A 2020 race report
After the first lockdown in March forced me to quickly abort spring marathon training, I ended up spending almost all of 2020 training for Centurion South Downs Way 100. From March to November I worked through the longest and most focussed training block i’ve ever put into a single race. Except I never actually did the race.
Having spent the spring training for the usual mid-June date until it was postponed until November, the race was cancelled for the second time five days before the new winter race date (thanks Boris!). A lot of people said how gutted they were for me that I had wasted all that time training. Admittedly, five days before the race day is an annoying time to have it cancelled. I had washed all my kit and started preparing my food. I had briefed my crew and done a full kit check – and I had wasted hours convincing my mum that it was a good idea for her to drive me to the start at 3am.
The weird thing was that I was not gutted. I was relieved.
I didn’t particularly want to do the race. I didn’t feel as though this was the race I had signed up for. I signed up for 100 miles on the longest day of the year, where I could be supported by numerous crew and friends who would all be sunbathing while waiting for me with icecream and watermelon. It would be fun (for them). We would go to the beach in Eastbourne the day after for fish and chips. I didn’t sign up for 21 hours in mid-November, largely in the dark, with a crew limited to a maximum of two people for health reasons. But having nothing else in the calendar, I didn’t have much choice, so I put my head down and got on with it. I’m pretty confident on race day I would also have dug deep with stoicism. But the experience would probably have been slightly traumatic.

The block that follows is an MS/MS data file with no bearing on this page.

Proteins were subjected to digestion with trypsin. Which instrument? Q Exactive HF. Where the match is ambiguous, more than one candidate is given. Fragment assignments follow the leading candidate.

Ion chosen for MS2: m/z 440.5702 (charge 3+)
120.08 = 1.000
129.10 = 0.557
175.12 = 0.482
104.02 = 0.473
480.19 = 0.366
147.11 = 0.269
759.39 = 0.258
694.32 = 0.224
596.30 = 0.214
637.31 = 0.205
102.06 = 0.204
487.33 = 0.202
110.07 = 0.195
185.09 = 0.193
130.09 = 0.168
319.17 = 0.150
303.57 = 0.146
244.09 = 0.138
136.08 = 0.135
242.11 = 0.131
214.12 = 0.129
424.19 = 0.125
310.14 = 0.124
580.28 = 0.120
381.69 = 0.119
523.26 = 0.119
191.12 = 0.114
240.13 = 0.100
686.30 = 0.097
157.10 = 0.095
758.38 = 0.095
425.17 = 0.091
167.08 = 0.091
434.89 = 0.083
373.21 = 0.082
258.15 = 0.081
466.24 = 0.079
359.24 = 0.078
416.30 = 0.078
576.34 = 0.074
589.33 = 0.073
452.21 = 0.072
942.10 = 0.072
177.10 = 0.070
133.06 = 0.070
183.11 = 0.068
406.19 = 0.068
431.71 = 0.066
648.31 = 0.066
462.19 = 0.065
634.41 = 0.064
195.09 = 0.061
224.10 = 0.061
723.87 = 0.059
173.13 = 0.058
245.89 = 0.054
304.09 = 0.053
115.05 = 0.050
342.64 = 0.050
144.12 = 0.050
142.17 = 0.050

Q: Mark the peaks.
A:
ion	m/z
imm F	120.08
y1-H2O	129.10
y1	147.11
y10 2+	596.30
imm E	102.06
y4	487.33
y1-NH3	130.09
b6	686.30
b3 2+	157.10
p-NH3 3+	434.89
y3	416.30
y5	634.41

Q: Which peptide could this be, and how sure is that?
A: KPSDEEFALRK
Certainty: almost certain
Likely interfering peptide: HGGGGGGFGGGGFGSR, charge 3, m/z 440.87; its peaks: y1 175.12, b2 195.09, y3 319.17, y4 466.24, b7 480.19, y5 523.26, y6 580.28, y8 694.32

By taking the focus off of racing, this monumentally disappointing year has taught me that what I really love is the process. Racing can sometimes be quite a disturbing and very stressful interlude between an otherwise consistent and comfortable training cycle. I like consistency. Consistency doesn’t require you to have four days rest to recover from overloading your quads whilst tearing down a hill, caught in a moment of deluded competition with someone who is definitely faster than you.
I’m glad I’ve realised this; it’s been a massive boost to my mental attitude. Ironically, thanks to the postponement of literally-anything-that-could-be-deemed-even-mildly-entertaining this year, I’ve got a pretty stacked race calendar for 2021 ... but this time I'm going in with a deeper understanding of why I’m there in the first place.
Hopefully by the time the third SDW training block comes around (worryingly soon) I will be feeling a bit more fired up. At least it will be summer, anyway, so my friends will probably have a nice time.